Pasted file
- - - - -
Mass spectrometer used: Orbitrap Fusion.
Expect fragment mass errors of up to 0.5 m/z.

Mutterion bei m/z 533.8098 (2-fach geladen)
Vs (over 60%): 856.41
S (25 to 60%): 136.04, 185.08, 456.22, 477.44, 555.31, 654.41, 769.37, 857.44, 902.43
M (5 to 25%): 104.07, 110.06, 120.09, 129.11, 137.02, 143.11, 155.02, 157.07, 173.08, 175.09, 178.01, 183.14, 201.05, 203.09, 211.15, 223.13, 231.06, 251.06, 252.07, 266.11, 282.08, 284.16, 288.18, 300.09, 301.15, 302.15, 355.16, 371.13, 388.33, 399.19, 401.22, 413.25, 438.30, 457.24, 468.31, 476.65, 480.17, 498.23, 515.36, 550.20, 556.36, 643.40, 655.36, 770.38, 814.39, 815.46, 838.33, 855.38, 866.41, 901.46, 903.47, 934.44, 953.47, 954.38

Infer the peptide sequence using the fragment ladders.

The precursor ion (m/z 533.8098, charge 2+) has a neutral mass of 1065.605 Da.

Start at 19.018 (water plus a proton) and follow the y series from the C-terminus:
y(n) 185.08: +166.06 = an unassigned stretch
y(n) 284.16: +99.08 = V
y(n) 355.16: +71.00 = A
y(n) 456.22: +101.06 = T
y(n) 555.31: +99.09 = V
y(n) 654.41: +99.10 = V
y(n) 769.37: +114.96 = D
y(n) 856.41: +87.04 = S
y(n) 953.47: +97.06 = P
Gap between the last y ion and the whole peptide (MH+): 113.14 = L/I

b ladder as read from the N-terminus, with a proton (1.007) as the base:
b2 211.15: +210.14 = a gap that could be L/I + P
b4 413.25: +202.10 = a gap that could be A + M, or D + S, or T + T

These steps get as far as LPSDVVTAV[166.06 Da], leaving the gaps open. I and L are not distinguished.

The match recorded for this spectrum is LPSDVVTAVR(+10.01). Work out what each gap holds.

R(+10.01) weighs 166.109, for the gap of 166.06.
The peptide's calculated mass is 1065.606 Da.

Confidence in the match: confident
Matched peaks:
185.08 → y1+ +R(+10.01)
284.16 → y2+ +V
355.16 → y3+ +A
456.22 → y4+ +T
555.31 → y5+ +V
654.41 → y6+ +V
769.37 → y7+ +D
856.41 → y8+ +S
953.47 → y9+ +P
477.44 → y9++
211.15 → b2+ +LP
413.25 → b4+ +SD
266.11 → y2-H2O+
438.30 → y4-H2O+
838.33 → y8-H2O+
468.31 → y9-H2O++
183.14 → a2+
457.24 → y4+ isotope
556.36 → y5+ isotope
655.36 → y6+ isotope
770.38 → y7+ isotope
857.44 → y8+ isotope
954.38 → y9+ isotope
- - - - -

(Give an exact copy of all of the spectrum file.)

Mass spectrometer used: Orbitrap Fusion.
Expect fragment mass errors of up to 0.5 m/z.

Mutterion bei m/z 533.8098 (2-fach geladen)
Vs (over 60%): 856.41
S (25 to 60%): 136.04, 185.08, 456.22, 477.44, 555.31, 654.41, 769.37, 857.44, 902.43
M (5 to 25%): 104.07, 110.06, 120.09, 129.11, 137.02, 143.11, 155.02, 157.07, 173.08, 175.09, 178.01, 183.14, 201.05, 203.09, 211.15, 223.13, 231.06, 251.06, 252.07, 266.11, 282.08, 284.16, 288.18, 300.09, 301.15, 302.15, 355.16, 371.13, 388.33, 399.19, 401.22, 413.25, 438.30, 457.24, 468.31, 476.65, 480.17, 498.23, 515.36, 550.20, 556.36, 643.40, 655.36, 770.38, 814.39, 815.46, 838.33, 855.38, 866.41, 901.46, 903.47, 934.44, 953.47, 954.38

Infer the peptide sequence using the fragment ladders.

The precursor ion (m/z 533.8098, charge 2+) has a neutral mass of 1065.605 Da.

Start at 19.018 (water plus a proton) and follow the y series from the C-terminus:
y(n) 185.08: +166.06 = an unassigned stretch
y(n) 284.16: +99.08 = V
y(n) 355.16: +71.00 = A
y(n) 456.22: +101.06 = T
y(n) 555.31: +99.09 = V
y(n) 654.41: +99.10 = V
y(n) 769.37: +114.96 = D
y(n) 856.41: +87.04 = S
y(n) 953.47: +97.06 = P
Gap between the last y ion and the whole peptide (MH+): 113.14 = L/I

b ladder as read from the N-terminus, with a proton (1.007) as the base:
b2 211.15: +210.14 = a gap that could be L/I + P
b4 413.25: +202.10 = a gap that could be A + M, or D + S, or T + T

These steps get as far as LPSDVVTAV[166.06 Da], leaving the gaps open. I and L are not distinguished.

The match recorded for this spectrum is LPSDVVTAVR(+10.01). Work out what each gap holds.

R(+10.01) weighs 166.109, for the gap of 166.06.
The peptide's calculated mass is 1065.606 Da.

Confidence in the match: confident
Matched peaks:
185.08 → y1+ +R(+10.01)
284.16 → y2+ +V
355.16 → y3+ +A
456.22 → y4+ +T
555.31 → y5+ +V
654.41 → y6+ +V
769.37 → y7+ +D
856.41 → y8+ +S
953.47 → y9+ +P
477.44 → y9++
211.15 → b2+ +LP
413.25 → b4+ +SD
266.11 → y2-H2O+
438.30 → y4-H2O+
838.33 → y8-H2O+
468.31 → y9-H2O++
183.14 → a2+
457.24 → y4+ isotope
556.36 → y5+ isotope
655.36 → y6+ isotope
770.38 → y7+ isotope
857.44 → y8+ isotope
954.38 → y9+ isotope